Decoding words in connected text can make emergent readers really feel like they are great readers. They work as a class to sound out simple cvc words located in super short sentences. Tip: Extend this activity by having a variety of high frequency words available for individual learners to switch in and out of sentence frames. The whole class can work to gether to read each persons simple sentence.
Practice sounding out multi-syllable words with this scaffolded lesson. Learners decode words by segmenting them into phonemes and combining the sounds. Your lines are in bold here, but you can easily use this simply as an outline instead of a script. Begin by modeling this skill, then guide learners to practice themselves. The class writes the word as they sound it out and counts phonemes together. Adaptations for multiple skill levels are provided here.
Sounding out individual phonemes and blending them to make a word is usually one of the first tasks mastered when learning to read. Make master decoders out of your learners, they sound out a series of simple two and three-letter cvc words, counting phonemes as they go.
Young scholars explore methods of decoding words in sentences. They read all the words in the sentence they know to obtain clues. Students then sound out the difficult words and highlight them. They underline unknown words. Young scholars practice decoding strategies.
Explore early writing systems and their significance in understanding the development of past civilizations. In groups, learners research early writing systems and then present their findings to the rest of the class. They teach their classmates how to write their names in the early style of writing.
Strategy-based programs that are executed with consistency are the best for achieving growth in any learner with a learning disability. Here is a seven-step lesson plan that is highly structured and is intended to help learners with significant struggles in reading. It includes with brain integration exercises, decoding practice, dictation, sight words, prereading, and oral reading, and finishes off with comprehension training. Any pre-service teacher or new special educator would be pleased to use a plan as well-developed and thoughtfully designed as this one.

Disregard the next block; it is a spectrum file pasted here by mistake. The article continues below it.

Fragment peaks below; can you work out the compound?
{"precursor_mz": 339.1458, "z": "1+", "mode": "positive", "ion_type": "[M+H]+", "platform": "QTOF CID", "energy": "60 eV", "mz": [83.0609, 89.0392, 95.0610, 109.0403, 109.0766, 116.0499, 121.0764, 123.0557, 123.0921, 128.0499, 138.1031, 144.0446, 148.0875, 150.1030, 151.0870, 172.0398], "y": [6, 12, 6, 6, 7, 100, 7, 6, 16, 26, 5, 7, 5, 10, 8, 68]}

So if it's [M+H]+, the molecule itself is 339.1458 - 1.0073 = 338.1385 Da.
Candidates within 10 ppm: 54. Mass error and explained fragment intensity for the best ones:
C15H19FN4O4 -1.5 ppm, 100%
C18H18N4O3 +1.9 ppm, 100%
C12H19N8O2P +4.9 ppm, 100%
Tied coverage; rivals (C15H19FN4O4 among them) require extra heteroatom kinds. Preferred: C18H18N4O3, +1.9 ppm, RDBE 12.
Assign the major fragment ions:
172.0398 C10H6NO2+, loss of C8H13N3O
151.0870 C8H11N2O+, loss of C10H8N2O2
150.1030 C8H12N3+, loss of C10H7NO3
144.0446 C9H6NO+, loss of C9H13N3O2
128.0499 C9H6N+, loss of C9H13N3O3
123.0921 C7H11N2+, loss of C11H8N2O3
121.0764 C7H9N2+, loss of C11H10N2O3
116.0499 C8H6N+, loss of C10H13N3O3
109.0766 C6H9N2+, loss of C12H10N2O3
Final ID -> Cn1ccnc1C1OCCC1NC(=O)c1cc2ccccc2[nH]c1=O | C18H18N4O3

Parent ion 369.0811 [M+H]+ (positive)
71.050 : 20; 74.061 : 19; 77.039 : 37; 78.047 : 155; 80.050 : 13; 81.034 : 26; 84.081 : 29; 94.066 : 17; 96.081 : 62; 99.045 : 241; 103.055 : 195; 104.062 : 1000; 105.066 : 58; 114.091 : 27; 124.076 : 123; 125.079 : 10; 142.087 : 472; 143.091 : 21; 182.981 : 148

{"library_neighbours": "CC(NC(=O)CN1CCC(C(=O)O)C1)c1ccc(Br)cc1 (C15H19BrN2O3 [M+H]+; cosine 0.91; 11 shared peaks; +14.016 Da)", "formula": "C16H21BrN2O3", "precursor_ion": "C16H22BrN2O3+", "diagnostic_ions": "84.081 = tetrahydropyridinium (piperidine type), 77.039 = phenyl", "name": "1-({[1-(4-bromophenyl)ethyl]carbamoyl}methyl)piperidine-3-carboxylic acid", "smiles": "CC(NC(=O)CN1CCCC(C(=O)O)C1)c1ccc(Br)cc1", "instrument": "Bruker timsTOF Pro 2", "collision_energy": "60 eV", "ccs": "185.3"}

Elementary and middle schoolers explore the world of secret writing, otherwise known as cryptography. After an interesting introduction to the activity, learners utilize a decoder badge which uses the St. Cyr cipher - which is a cipher named after a French military academy where it was taught in the 1800s. Everyone learns how to construct his very own secret message using the decoder badge. The innovative lesson has everything you need to successfully implement it with your class.
Children with dyslexia may have issues with their eye tracking ability and this may cause problems when they read. Here is a set of three easy steps you can use to improve a learner's eye tracking. The idea is that some kids need help in developing eye coordination, which helps the eye and the brain work together.
Students identify different uses and forms of coding information. They use binary code to encode and decode written language. Students utilize worksheets imbedded in this plan to gain practice.